ROB Hiaasen ... Gerald Fischman ... Wendi Winters ... John McNamara ... Rebecca Smith.
I didn’t know any of them. Yet, I knew all of them.
They are the five people killed in the offices of the Annapolis (Md.) Capital Gazette newspaper Thursday afternoon.
They are no relation, yet they are my brothers and sisters. They had ink in their veins, fire in their hearts.
They are our newspaper family. And just like any family, it sometimes is “us against the world.”
As alleged shooter Jarrod Warren Ramos opened fire on the staff, it didn’t stop reporters from spreading the news. They tweeted out details from hiding places in the building as the murders occurred.
And they tweeted after the shootings. I was most impressed by the words of one reporter, Chase Cook, “I can tell you this: We are putting out a damn paper tomorrow.”
And they did.
Despite the pain and anguish — and I’m sure typing through some tears — they put out the paper.
Why? Because that’s what we do.
No matter how bad things get, we publish papers. Tornadoes, power outages, snow storms or yes — even shootings — we put out the paper.
Another journalist, Adam Lynn, tweeted: “We’re paid for s--t. We work like dogs. People, including the president, disparage us at every opportunity. Now they’re shooting us down in our newsrooms. I’ll still be back tomorrow. Because the people at the #CapitalGazette matter. My colleagues matter. Journalism matters.”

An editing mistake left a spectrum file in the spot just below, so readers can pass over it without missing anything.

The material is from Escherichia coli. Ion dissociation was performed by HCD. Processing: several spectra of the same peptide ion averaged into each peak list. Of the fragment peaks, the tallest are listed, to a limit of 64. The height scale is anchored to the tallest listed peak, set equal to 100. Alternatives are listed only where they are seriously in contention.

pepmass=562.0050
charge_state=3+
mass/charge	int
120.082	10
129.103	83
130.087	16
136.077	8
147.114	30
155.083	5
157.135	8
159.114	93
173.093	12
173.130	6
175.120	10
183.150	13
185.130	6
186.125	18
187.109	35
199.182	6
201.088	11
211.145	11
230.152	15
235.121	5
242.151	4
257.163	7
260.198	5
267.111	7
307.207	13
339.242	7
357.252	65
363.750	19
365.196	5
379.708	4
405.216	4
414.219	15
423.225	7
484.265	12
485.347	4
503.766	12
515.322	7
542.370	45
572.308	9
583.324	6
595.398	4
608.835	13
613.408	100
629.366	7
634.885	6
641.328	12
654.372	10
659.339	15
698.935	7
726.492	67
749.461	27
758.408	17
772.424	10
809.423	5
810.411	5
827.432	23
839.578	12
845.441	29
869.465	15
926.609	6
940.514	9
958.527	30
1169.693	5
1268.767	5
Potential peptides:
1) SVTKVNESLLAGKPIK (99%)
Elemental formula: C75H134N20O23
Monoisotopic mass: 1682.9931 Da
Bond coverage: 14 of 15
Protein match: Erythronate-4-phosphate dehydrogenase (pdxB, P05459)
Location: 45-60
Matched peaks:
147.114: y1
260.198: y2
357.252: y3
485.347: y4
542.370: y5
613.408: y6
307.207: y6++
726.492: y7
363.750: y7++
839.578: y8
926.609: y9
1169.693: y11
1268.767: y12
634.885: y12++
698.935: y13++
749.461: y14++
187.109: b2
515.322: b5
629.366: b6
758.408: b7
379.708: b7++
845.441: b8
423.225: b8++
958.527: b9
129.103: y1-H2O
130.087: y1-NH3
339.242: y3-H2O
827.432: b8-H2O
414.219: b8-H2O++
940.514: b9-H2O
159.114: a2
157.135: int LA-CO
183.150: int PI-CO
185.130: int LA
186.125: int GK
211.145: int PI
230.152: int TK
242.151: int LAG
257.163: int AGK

His words are so true. Newspaper people are a tough breed of humans. Many of us have been threatened because of something we wrote. When I’m threatened, my stock answer is: “Get in line.”
I almost choked when I read the words of White House Press Secretary Sarah Sanders who said: “... A violent attack on innocent journalists doing their job is an attack on every American.”
Aren’t constant verbal attacks on innocent journalists doing their job attacks on every American as well? Yet the president constantly refers to almost all media not labeled “Fox News” as fake news.
That kind of rhetoric only helps incite the kind of incident that occurred in Annapolis.
And there actually have been other scum who called for “gunning down” journalists.
Yet, we labor on. Because that’s what we do.
When I speak on journalism at colleges and high schools I say: “It’s low pay and long hours. It’s the greatest job in the world.”
And for me, it still is after 48 years in this business.
You can cuss us out, you can threaten us and, yes, you can even shoot us. But I’ll tell you this:
We’re putting out a damn paper.
Because that’s what we do.
LYNN SATERNOW is sports editor of Allied News and The Herald. He can be reached at firstname.lastname@example.org